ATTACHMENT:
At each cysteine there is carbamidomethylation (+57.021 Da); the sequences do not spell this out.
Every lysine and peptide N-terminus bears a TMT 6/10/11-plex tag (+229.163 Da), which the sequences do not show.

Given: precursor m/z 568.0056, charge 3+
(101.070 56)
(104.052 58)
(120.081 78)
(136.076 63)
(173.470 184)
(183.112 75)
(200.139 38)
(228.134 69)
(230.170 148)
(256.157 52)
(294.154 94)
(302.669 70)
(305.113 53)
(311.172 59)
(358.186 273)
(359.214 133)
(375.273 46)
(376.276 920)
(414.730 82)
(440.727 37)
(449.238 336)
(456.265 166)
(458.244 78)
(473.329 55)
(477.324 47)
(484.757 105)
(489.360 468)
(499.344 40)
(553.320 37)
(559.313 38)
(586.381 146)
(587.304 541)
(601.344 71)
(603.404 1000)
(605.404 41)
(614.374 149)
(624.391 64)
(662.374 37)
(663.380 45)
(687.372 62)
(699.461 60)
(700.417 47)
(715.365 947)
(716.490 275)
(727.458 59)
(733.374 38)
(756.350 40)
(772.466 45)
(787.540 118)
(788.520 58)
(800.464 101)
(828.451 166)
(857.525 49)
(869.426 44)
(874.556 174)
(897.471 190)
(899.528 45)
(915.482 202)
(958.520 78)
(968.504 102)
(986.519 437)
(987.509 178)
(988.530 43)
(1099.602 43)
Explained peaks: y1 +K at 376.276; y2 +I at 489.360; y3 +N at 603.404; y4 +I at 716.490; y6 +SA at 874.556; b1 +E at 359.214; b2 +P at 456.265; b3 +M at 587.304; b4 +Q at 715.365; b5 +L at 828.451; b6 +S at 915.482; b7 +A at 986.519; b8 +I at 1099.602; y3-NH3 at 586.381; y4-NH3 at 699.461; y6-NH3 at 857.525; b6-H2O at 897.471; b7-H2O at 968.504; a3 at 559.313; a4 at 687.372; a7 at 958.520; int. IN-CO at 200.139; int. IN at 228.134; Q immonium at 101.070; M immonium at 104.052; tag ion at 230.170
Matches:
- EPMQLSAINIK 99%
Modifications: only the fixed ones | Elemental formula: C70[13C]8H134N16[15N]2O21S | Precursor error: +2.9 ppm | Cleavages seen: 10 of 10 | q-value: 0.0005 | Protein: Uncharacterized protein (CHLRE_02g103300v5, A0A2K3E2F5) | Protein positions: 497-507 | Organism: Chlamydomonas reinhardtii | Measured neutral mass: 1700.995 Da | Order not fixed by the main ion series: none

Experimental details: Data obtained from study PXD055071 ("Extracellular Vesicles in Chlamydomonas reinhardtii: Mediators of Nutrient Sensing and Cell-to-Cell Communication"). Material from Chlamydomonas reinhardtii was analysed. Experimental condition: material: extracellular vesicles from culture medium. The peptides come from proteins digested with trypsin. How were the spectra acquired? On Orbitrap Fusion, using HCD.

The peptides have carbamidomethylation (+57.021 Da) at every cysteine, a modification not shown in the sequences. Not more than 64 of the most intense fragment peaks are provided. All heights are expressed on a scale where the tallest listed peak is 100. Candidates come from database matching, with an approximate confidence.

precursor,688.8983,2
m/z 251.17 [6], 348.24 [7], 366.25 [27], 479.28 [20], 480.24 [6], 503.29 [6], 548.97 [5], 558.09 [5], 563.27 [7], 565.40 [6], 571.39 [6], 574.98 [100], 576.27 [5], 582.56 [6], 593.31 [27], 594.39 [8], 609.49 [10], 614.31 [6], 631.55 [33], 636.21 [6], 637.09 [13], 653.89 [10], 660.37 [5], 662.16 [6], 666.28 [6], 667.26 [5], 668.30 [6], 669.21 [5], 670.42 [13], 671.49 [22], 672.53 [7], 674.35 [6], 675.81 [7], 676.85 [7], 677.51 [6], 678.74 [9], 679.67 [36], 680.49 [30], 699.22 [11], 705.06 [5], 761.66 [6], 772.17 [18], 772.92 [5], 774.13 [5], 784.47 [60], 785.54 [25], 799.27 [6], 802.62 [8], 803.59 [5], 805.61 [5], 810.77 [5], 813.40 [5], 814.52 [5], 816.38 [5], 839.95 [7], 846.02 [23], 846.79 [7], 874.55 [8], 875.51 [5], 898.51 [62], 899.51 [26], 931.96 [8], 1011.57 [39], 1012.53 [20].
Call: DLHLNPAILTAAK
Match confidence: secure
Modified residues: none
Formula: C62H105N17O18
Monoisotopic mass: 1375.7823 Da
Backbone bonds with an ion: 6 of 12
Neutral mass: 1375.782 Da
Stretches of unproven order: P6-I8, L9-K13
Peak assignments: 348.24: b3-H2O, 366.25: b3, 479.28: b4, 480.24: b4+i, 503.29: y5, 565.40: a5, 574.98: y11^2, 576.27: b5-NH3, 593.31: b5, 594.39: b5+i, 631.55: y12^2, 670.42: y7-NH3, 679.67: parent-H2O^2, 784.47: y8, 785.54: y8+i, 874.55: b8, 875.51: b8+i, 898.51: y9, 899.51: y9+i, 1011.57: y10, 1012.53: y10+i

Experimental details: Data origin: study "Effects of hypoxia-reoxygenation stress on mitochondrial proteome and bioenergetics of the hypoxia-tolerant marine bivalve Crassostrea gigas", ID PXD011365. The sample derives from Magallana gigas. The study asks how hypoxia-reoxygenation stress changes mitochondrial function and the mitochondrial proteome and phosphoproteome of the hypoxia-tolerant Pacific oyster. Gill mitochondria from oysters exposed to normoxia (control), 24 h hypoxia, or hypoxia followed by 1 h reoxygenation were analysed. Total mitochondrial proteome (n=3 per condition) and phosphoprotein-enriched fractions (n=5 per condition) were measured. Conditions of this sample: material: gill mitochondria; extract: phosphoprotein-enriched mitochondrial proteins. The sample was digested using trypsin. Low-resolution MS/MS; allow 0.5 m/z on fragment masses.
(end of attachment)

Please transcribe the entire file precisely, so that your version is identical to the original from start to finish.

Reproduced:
At each cysteine there is carbamidomethylation (+57.021 Da); the sequences do not spell this out.
Every lysine and peptide N-terminus bears a TMT 6/10/11-plex tag (+229.163 Da), which the sequences do not show.

Given: precursor m/z 568.0056, charge 3+
(101.070 56)
(104.052 58)
(120.081 78)
(136.076 63)
(173.470 184)
(183.112 75)
(200.139 38)
(228.134 69)
(230.170 148)
(256.157 52)
(294.154 94)
(302.669 70)
(305.113 53)
(311.172 59)
(358.186 273)
(359.214 133)
(375.273 46)
(376.276 920)
(414.730 82)
(440.727 37)
(449.238 336)
(456.265 166)
(458.244 78)
(473.329 55)
(477.324 47)
(484.757 105)
(489.360 468)
(499.344 40)
(553.320 37)
(559.313 38)
(586.381 146)
(587.304 541)
(601.344 71)
(603.404 1000)
(605.404 41)
(614.374 149)
(624.391 64)
(662.374 37)
(663.380 45)
(687.372 62)
(699.461 60)
(700.417 47)
(715.365 947)
(716.490 275)
(727.458 59)
(733.374 38)
(756.350 40)
(772.466 45)
(787.540 118)
(788.520 58)
(800.464 101)
(828.451 166)
(857.525 49)
(869.426 44)
(874.556 174)
(897.471 190)
(899.528 45)
(915.482 202)
(958.520 78)
(968.504 102)
(986.519 437)
(987.509 178)
(988.530 43)
(1099.602 43)
Explained peaks: y1 +K at 376.276; y2 +I at 489.360; y3 +N at 603.404; y4 +I at 716.490; y6 +SA at 874.556; b1 +E at 359.214; b2 +P at 456.265; b3 +M at 587.304; b4 +Q at 715.365; b5 +L at 828.451; b6 +S at 915.482; b7 +A at 986.519; b8 +I at 1099.602; y3-NH3 at 586.381; y4-NH3 at 699.461; y6-NH3 at 857.525; b6-H2O at 897.471; b7-H2O at 968.504; a3 at 559.313; a4 at 687.372; a7 at 958.520; int. IN-CO at 200.139; int. IN at 228.134; Q immonium at 101.070; M immonium at 104.052; tag ion at 230.170
Matches:
- EPMQLSAINIK 99%
Modifications: only the fixed ones | Elemental formula: C70[13C]8H134N16[15N]2O21S | Precursor error: +2.9 ppm | Cleavages seen: 10 of 10 | q-value: 0.0005 | Protein: Uncharacterized protein (CHLRE_02g103300v5, A0A2K3E2F5) | Protein positions: 497-507 | Organism: Chlamydomonas reinhardtii | Measured neutral mass: 1700.995 Da | Order not fixed by the main ion series: none

Experimental details: Data obtained from study PXD055071 ("Extracellular Vesicles in Chlamydomonas reinhardtii: Mediators of Nutrient Sensing and Cell-to-Cell Communication"). Material from Chlamydomonas reinhardtii was analysed. Experimental condition: material: extracellular vesicles from culture medium. The peptides come from proteins digested with trypsin. How were the spectra acquired? On Orbitrap Fusion, using HCD.

The peptides have carbamidomethylation (+57.021 Da) at every cysteine, a modification not shown in the sequences. Not more than 64 of the most intense fragment peaks are provided. All heights are expressed on a scale where the tallest listed peak is 100. Candidates come from database matching, with an approximate confidence.

precursor,688.8983,2
m/z 251.17 [6], 348.24 [7], 366.25 [27], 479.28 [20], 480.24 [6], 503.29 [6], 548.97 [5], 558.09 [5], 563.27 [7], 565.40 [6], 571.39 [6], 574.98 [100], 576.27 [5], 582.56 [6], 593.31 [27], 594.39 [8], 609.49 [10], 614.31 [6], 631.55 [33], 636.21 [6], 637.09 [13], 653.89 [10], 660.37 [5], 662.16 [6], 666.28 [6], 667.26 [5], 668.30 [6], 669.21 [5], 670.42 [13], 671.49 [22], 672.53 [7], 674.35 [6], 675.81 [7], 676.85 [7], 677.51 [6], 678.74 [9], 679.67 [36], 680.49 [30], 699.22 [11], 705.06 [5], 761.66 [6], 772.17 [18], 772.92 [5], 774.13 [5], 784.47 [60], 785.54 [25], 799.27 [6], 802.62 [8], 803.59 [5], 805.61 [5], 810.77 [5], 813.40 [5], 814.52 [5], 816.38 [5], 839.95 [7], 846.02 [23], 846.79 [7], 874.55 [8], 875.51 [5], 898.51 [62], 899.51 [26], 931.96 [8], 1011.57 [39], 1012.53 [20].
Call: DLHLNPAILTAAK
Match confidence: secure
Modified residues: none
Formula: C62H105N17O18
Monoisotopic mass: 1375.7823 Da
Backbone bonds with an ion: 6 of 12
Neutral mass: 1375.782 Da
Stretches of unproven order: P6-I8, L9-K13
Peak assignments: 348.24: b3-H2O, 366.25: b3, 479.28: b4, 480.24: b4+i, 503.29: y5, 565.40: a5, 574.98: y11^2, 576.27: b5-NH3, 593.31: b5, 594.39: b5+i, 631.55: y12^2, 670.42: y7-NH3, 679.67: parent-H2O^2, 784.47: y8, 785.54: y8+i, 874.55: b8, 875.51: b8+i, 898.51: y9, 899.51: y9+i, 1011.57: y10, 1012.53: y10+i

Experimental details: Data origin: study "Effects of hypoxia-reoxygenation stress on mitochondrial proteome and bioenergetics of the hypoxia-tolerant marine bivalve Crassostrea gigas", ID PXD011365. The sample derives from Magallana gigas. The study asks how hypoxia-reoxygenation stress changes mitochondrial function and the mitochondrial proteome and phosphoproteome of the hypoxia-tolerant Pacific oyster. Gill mitochondria from oysters exposed to normoxia (control), 24 h hypoxia, or hypoxia followed by 1 h reoxygenation were analysed. Total mitochondrial proteome (n=3 per condition) and phosphoprotein-enriched fractions (n=5 per condition) were measured. Conditions of this sample: material: gill mitochondria; extract: phosphoprotein-enriched mitochondrial proteins. The sample was digested using trypsin. Low-resolution MS/MS; allow 0.5 m/z on fragment masses.